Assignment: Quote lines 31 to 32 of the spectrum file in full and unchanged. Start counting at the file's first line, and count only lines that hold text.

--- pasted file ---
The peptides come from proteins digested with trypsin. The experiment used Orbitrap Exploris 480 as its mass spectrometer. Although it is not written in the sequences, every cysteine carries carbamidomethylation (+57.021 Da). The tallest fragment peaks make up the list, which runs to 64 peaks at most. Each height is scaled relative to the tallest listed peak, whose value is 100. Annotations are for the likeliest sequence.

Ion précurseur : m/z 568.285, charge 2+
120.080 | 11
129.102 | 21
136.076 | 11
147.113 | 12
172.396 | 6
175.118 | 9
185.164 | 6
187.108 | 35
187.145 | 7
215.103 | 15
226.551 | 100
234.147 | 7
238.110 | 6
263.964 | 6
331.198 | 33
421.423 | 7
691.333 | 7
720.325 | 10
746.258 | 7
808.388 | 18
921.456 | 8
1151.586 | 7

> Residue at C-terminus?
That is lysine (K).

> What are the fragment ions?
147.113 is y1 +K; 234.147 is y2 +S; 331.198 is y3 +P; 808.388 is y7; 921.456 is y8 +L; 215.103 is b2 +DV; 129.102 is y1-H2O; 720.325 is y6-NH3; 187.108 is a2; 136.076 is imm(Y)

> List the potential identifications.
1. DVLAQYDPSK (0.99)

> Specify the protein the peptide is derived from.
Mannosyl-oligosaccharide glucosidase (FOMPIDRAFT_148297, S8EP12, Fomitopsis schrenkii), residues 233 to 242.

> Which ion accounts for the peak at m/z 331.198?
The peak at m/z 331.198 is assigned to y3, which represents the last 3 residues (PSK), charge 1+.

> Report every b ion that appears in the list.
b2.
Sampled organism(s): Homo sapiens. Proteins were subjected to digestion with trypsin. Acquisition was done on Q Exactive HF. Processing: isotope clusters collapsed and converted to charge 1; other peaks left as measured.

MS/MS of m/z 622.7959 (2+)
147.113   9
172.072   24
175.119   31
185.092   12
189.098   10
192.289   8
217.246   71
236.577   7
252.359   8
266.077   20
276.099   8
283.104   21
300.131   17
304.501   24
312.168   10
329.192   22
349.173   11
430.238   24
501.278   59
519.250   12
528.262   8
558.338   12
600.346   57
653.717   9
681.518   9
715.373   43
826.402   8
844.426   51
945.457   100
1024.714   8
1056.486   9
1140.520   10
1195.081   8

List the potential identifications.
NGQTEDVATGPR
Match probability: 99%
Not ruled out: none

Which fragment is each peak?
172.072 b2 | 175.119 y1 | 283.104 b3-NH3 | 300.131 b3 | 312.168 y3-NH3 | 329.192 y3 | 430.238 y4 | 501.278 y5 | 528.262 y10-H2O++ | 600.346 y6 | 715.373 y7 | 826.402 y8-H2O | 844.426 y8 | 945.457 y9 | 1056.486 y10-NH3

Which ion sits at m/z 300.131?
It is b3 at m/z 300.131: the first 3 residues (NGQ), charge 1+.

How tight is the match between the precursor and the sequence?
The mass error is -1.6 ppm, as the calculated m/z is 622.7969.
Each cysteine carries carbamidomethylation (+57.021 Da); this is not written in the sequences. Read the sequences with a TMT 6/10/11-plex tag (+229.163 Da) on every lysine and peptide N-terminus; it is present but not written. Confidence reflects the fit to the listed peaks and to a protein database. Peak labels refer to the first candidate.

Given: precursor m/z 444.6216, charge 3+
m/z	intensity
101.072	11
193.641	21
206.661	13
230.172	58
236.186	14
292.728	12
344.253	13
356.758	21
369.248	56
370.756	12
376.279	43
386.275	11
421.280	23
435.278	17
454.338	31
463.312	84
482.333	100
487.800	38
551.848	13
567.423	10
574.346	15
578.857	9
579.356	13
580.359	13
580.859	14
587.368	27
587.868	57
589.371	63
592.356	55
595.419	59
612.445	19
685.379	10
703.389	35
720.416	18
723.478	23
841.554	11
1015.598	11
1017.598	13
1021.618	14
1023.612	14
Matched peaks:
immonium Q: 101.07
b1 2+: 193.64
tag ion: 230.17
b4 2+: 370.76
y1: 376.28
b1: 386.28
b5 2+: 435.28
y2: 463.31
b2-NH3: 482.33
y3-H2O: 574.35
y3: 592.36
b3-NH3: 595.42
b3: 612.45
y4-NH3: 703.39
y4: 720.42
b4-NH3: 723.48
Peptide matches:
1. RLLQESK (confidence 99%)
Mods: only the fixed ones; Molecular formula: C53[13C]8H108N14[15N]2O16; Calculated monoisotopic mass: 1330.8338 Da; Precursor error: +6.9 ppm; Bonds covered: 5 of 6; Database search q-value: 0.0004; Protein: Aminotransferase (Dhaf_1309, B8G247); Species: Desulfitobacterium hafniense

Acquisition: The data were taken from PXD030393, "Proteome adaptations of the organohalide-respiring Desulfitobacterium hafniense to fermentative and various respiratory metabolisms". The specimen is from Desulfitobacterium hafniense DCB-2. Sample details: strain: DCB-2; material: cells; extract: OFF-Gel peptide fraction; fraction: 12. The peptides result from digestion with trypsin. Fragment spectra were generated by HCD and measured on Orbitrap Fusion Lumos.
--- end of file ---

> Specify the protein the peptide is derived from.
Mannosyl-oligosaccharide glucosidase (FOMPIDRAFT_148297, S8EP12, Fomitopsis schrenkii), residues 233 to 242.